Australian Prime Minister Scott Morrison in Sydney on Sunday. (Rick Rycroft/AP)

Saturday’s Australian election provided an unexpected result, reinstalling a conservative government that most expected to lose. So, what are the take-home lessons?

1. Keep it simple. The opposition Labor Party’s store-window was too crowded. A big new policy would be highlighted at the start of the day, but by the afternoon, the party leader, Bill Shorten, was on to something new. On the other side of the street, the government — led by the Prime Minister Scott Morrison — used its window to present one simple, negative message: Labor wants to tax you more. If anything, this election was a rerun of 1993. Back then, the roles were reversed: the Liberal Party’s economic plan ran hundreds of pages. The detail gave Paul Keating, the Labor leader of the time, his election ammunition. The policy was “the longest political suicide note in history,” according to John Hewson, who this week observed Labor’s arrival in the same hole into which he had fallen.

2. If running a betting agency, don’t pay out early. The betting agency, Sportsbet, was — along with everyone else — so certain of the outcome, it paid out on bets predicting Labor’s victory, despite the vote still being two days away. It was a publicity stunt that cost the betting house an extra $1.3 million, (about $900,000 in U.S. currency).

3. Scare campaigns work. During the 2016 election, Labor sent text messages falsely warning of plans to privatize Medicare, the nation’s popular universal health care system. The government derided the campaign as “Mediscare,” but it worked. This time, the government had its own cynical distortion, using social media to pretend that Labor would bring back death duties, a tax abandoned in the 1970s. In an era in which parties can reach individual voters — via text message or social media — these furtive whispers are more powerful than ever.

4. It’s the leader, not the team. Shorten surrounded himself with key players from his party; an acknowledgement of the popularity of front-benchers such as Penny Wong and Tanya Plibersek. That wasn’t an option for Morrison, whose front bench had been depleted by ministers leaving in either frustration or exhaustion. Somehow, the prime minister turned that into a positive — running an energetic, single-handed campaign in which he warned about Labor’s policies while offering few of his own.

5. Voters are deeply divided on climate change. Polling shows increasing number of Australians rate the environment and climate change as one of their key concerns. The result, however, showed huge geographic variations. A former prime minister, Tony Abbott, lost his blue-ribbon seat largely over his skeptical attitude toward climate change. Meanwhile, in the coal-mining Hunter Valley, north of Sydney, and in Queensland, where the huge Adani coal mine is being proposed, there were swings to the government of up to 15 percent. If a choice is presented as being between “jobs” and “the environment,” mining communities choose “jobs.”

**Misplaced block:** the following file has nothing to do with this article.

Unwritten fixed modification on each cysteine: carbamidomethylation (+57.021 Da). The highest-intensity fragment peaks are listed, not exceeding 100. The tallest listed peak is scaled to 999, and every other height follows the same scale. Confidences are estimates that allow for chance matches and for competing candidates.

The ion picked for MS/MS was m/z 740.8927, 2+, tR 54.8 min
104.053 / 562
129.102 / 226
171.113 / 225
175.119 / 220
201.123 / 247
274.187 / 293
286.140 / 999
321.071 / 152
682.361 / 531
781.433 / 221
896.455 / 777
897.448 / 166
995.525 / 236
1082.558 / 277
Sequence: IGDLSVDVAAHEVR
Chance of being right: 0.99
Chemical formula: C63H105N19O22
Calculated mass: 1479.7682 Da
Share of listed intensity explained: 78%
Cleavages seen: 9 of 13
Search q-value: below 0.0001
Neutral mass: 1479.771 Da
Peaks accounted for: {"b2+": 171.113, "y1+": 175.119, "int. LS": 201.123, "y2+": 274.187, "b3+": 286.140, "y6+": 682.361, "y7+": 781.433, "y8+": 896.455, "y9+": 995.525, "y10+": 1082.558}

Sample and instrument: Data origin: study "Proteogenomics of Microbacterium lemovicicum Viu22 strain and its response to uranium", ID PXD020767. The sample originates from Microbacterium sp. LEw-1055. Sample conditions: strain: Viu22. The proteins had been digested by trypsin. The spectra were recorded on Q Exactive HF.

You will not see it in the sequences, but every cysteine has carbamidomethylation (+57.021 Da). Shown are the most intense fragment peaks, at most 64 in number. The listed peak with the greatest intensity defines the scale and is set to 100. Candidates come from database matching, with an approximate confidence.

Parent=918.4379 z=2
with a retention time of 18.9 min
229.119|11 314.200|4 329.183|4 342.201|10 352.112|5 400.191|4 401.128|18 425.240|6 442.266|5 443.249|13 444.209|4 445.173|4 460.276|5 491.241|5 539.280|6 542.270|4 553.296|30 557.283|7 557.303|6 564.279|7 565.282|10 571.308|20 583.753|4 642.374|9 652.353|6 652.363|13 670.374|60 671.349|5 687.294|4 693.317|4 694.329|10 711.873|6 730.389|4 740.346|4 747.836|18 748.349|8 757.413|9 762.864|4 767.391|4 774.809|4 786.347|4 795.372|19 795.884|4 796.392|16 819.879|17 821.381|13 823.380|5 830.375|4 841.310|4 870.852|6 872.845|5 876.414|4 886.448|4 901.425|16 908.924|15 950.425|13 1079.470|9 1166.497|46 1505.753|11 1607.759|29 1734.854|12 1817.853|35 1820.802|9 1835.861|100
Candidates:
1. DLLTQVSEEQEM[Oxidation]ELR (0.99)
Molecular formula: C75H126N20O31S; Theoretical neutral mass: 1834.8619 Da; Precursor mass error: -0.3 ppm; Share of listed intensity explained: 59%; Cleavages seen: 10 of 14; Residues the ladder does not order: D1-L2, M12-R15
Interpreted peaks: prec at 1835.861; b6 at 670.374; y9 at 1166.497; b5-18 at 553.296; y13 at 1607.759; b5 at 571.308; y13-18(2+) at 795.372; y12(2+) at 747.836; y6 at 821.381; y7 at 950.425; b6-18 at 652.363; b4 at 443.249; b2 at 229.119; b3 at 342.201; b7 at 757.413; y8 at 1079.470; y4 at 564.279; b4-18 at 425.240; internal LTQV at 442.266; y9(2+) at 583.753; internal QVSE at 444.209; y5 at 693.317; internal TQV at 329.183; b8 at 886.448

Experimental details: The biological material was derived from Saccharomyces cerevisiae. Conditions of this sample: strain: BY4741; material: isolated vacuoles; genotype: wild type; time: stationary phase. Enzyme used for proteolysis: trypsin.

6. Don’t believe the polls. All the published polls got the result spectacularly wrong — particularly when it came to Queensland. What went wrong? Some theorize about the “shy Tories” who didn’t want to confess their conservative intentions. More likely: finding people at home, on a landline phone, willing to talk, is no longer so easy.

7. Money, once given, is hard to take back. Labor’s plan saw the end of some much-prized tax concessions. The party pledged to use the extra funds to provide better services, such as education, child care and health, but it failed to convince voters of the link between the certain pain and the promised gain. In particular, the removal of concessions relating to share market income was dubbed as a “retiree tax” — and the phrase, however unfair, proved deadly.

8. We still believe we’re a classless society. Australian politicians often talk about “fairness,” but Shorten went further and criticized the “top end of town.” John Howard, Australia’s most successful living former leader, responded by saying “one of the proud boasts of this country is that we are not driven by class.” He added: “We treat people equally. We inherited wonderful things from the Brits, but one thing we didn’t inherit was class distinction.” Many would disagree with Howard’s assertion of a classless society, while agreeing that many Australians enjoy seeing it that way.

9. Don’t take on Murdoch. Past Labor leaders have sought meetings with the Australian-born media mogul Rupert Murdoch, whose company still controls around 60 percent of the nation’s newspaper circulation. Shorten chose not to. Last week, the headline of my Global Opinions column asked the question: “Can a politician take on Rupert Murdoch’s empire and win?” The outcome is proof of the old newspaper adage: If if a headline ends in a question, the answer is nearly always “no.”

10. Real reform is increasingly difficult. Two days before the election, Australia mourned the death of one of its greatest prime ministers, Labor’s Bob Hawke, whose government opened Australia to the world, creating a wave of prosperity which continues to this day. By Saturday night, some were wondering whether such a reforming agenda is possible in today’s era of fractured politics, 24-hour news and social media silos.

Putting aside the outcome of the election, it’s now clear that Australian politics will now be more risk averse. And, in challenging times, that appears to be a self-imposed brake on our future.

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